And, even closer to show the ferns...which weren't all that small...for even more perspective...


Here's a creative little shot looking up the trunk at some of the baby ferns...


The main house has a guided tour.  Here's our lovely tour guide...


We started in this room.
The couple who had the house built are in the two paintings on the far wall.


There were some interesting items on this table.  The candle stand was used when a boy came to court one of their daughters.  If the father liked him, he'd rotate the candle up for a longer burning time.  When the flame reached the metal part it was time for him to leave.  If the father didn't like the guy, he'd provide very little burn time.  They sell candle holders like this in their gift shop.

The gentlemen would retire to this room after dinner to smoke and drink rum which was made with the sugar cane they grew.  Women weren't allowed to drink hard spirits.  The woman of the house must not have liked that and figured out a clever way to get around it.  She'd put some in a jar with fruit.  It became a "fruity" drink and therefore acceptable for the women to enjoy.  I'm impressed!


One of the interesting things in the dining room was the table that was very short.
People were much shorter back then!  I wish I remembered the height but trust me...it was short!


Another interesting thing in this room is the device hanging over the table.  A rope ran across the ceiling from it to the corner where a slave sat and pulled a rope to gently swing it back and forth.  They needed to swing it enough to cool the guests and keep the flies away but not so much as to put out the candles.  There were also fly catching jars (also sold in the gift shop) on the table...they're the things with hankies on top so guests didn't have to see the buzzing and dead flies inside the jars.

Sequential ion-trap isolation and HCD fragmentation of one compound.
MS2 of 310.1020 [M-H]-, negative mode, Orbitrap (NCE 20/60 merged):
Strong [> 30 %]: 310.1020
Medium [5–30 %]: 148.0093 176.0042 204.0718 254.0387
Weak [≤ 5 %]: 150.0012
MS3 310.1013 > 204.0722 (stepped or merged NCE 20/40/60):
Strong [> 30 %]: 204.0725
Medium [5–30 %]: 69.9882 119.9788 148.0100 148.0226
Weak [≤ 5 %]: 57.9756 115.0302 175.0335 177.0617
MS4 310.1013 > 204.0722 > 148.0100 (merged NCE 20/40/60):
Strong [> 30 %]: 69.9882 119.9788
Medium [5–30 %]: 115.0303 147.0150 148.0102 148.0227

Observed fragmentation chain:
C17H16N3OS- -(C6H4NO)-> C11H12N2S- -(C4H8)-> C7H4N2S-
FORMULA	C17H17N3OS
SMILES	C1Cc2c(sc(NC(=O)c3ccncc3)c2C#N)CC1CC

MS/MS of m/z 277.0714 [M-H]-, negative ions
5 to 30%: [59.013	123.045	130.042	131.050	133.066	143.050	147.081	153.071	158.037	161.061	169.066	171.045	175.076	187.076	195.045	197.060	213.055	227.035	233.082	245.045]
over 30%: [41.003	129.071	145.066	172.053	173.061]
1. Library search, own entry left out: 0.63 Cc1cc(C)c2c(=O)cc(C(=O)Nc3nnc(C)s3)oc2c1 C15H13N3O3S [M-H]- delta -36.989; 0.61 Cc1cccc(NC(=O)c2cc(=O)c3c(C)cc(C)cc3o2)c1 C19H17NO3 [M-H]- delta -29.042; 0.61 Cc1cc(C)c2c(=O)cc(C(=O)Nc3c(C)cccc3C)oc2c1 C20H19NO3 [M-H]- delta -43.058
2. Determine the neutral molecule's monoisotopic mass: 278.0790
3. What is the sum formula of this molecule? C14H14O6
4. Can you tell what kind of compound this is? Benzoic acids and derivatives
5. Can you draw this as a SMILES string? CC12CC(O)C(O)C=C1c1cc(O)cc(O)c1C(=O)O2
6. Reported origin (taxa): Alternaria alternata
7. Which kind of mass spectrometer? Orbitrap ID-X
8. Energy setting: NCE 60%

This is one of the bedrooms.  Most of the things in the house are not original as the house was eventually taken by the bank (long story...you'll have to read about it or visit) and the owners must have taken the things with them or something.  The house was vacant for a long time and cows broke in and destroyed the first level floor.  Obviously, a lot of work was put into this home to restore it and  to find appropriate furnishings and decor.


The cradle is so detailed and amazing!


We enjoyed a story that was told as we viewed this room...  Pineapples are a symbol of hospitality.  When guests came to visit they were given sliced pineapple.  When the hosts were ready for the guests to leave, they'd leave a pineapple in their room as a way to say "we enjoyed your visit, now take this pineapple and leave".  lol